What made you start Chow?
I started Chow because I love food and I love magazines, but there wasn’t a single food magazine that I was excited about reading. The others do what they do very well, but I wanted a magazine that did something different — covered the subject with energy and humor.
We’re about the world of food – cooking, restaurants and travel, yes, but also business, pop culture, politics. We also include a lot of explicit, easy-to-follow how-to information. My assumption is that, like me, our readers are sophisticated eaters but fairly primitive cooks. We don’t necessarily cook every day, but when we do, we want the product to be as good as what we’re used to eating in restaurants. And at the same time, we need to be led by the hand. That’s what we do. So yes, we probably are more accessible.
What’s your background?
I’ve worked in magazines almost all of my adult life. I started out with the launch of Us magazine, and moved from there to writing or editing for a number of magazines. I moved to San Francisco to go to Stanford Law School, and after law school went back to magazines — first as editor of California Lawyer, then as editor of The Industry Standard.
What’s the one thing you want readers to get out of Chow that they may not be getting out of the other mags?
A sense of joyous enthusiasm. Everything that we’re writing about, from how to throw a party to where to find the best chocolate, comes from our sheer enjoyment of the subject. We want people to get all revved up about trying something they’ve read about or sharing something they’ve learned. And we want them to feel that the joy is in the moment, not in the perfect outcome.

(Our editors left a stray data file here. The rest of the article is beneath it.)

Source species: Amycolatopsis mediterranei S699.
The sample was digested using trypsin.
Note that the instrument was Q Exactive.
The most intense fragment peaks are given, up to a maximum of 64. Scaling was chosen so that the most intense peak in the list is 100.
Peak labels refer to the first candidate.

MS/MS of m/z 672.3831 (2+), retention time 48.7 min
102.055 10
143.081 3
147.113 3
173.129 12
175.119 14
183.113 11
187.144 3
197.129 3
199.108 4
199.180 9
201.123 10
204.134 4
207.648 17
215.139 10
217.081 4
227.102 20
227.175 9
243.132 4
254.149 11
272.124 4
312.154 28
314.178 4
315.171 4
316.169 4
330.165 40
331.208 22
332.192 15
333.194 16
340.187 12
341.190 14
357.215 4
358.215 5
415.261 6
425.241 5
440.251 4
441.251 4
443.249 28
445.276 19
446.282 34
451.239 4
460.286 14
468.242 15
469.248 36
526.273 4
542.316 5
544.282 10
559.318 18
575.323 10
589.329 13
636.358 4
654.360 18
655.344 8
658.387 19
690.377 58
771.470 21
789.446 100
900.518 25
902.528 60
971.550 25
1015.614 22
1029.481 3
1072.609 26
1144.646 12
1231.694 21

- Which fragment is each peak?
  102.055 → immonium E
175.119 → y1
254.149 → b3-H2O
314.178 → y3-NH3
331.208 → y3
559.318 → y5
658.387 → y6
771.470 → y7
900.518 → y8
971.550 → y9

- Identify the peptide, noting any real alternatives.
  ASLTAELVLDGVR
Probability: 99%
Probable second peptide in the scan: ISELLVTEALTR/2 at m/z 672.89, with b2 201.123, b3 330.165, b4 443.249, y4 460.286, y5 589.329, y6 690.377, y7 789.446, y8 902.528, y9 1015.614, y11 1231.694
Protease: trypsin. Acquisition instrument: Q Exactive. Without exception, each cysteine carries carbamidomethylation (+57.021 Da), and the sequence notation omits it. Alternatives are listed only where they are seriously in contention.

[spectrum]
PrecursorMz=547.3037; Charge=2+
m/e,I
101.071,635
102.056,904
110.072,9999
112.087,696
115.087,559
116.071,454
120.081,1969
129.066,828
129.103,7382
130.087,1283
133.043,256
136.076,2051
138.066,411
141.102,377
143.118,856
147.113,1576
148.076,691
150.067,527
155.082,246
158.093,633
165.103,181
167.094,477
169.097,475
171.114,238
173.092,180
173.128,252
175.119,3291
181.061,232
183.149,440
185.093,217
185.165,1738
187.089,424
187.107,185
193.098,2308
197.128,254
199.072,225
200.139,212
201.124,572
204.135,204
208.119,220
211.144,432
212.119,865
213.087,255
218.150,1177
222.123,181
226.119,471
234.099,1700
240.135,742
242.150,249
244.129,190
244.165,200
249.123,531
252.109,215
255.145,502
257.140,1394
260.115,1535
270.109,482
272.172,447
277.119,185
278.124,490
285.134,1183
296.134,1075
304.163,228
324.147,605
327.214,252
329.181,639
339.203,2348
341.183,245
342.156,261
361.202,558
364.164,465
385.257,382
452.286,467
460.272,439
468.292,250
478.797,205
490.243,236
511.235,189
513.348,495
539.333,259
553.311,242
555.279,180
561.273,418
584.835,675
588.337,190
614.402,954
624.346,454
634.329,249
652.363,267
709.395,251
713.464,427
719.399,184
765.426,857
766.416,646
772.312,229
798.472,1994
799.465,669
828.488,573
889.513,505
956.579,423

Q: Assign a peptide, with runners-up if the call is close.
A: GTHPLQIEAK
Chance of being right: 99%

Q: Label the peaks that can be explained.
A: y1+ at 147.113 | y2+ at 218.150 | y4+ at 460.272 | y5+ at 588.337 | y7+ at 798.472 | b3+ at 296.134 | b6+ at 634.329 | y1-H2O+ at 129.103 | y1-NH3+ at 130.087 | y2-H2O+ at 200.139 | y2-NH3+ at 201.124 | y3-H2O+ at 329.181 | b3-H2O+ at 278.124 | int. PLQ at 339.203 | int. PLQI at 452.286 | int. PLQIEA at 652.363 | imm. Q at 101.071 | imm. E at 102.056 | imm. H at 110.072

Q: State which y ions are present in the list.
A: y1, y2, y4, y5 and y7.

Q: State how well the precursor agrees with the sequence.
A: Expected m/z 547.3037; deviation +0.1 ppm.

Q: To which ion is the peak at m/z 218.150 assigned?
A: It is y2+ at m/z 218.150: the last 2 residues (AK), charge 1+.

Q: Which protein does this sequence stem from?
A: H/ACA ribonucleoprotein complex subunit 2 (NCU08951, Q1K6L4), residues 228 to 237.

The biggest difference between Chow and other food magazines is probably our point of view. We take food seriously, but we’re not serious. We’ve got a sense of humor and a sense of fun. Our contributors have top-notch credentials — they’re some of the most highly acclaimed chefs, writers, and food professionals — but they also manage to be funny and down-to-earth.
Yeah, I got that impression, that it’s a mag for ordinary people that love food, love to watch Food Network, want to learn to cook better, but they’re not chefs.
Let’s talk food blogs. Do you read any? I noticed on one of the chowmag.com pages, there is a little graphic of the Chow food blog, but I don’t see one at the site yet. Is that something that is in the works?
I do read some food blogs, though not every day.
We’re working on a blog that should be up in a couple of weeks.
What do you think of what happened to Martha Stewart?
I’m all for apprehending white collar criminals and attempting to curb the abuse of power and money. However, from what I’ve read, it sure seems like enforcement was selective and her punishment was disproportionate.
So what are some of your food guilty pleasures? Deep-fried Twinkies? Pork rinds?
I love Coca-Cola. I’m drinking some right now.
What do have planned for Chow in the future?
Next issue you’ll see a little better the breadth of our coverage. The launch issue was a guide to the holidays, so we covered traditional cooking. Soon you’ll see more far-reaching subject matter. And then, of course, world domination.
Birthplace/Date: Akron, Ohio/ March 1955
Favorite TV Shows: Project Runway, The Simpsons and Law and Order.
Favorite Movies: Really looking forward to the Strangers with Candy movie.
Favorite Music: White Stripes, Noir Desir, the Vines
Favorite Food: Steamers, epoisses, homemade walnut oil
Favorite Drink: Coca-cola
Favorite Car: Subaru
Best Advice You Ever Received: Tell the truth.
The Worst: New York real estate never goes down.
Leno Or Letterman? Ellen.
And Most Importantly…Paper Or Plastic? Paper for recycling, plastic for the dogs.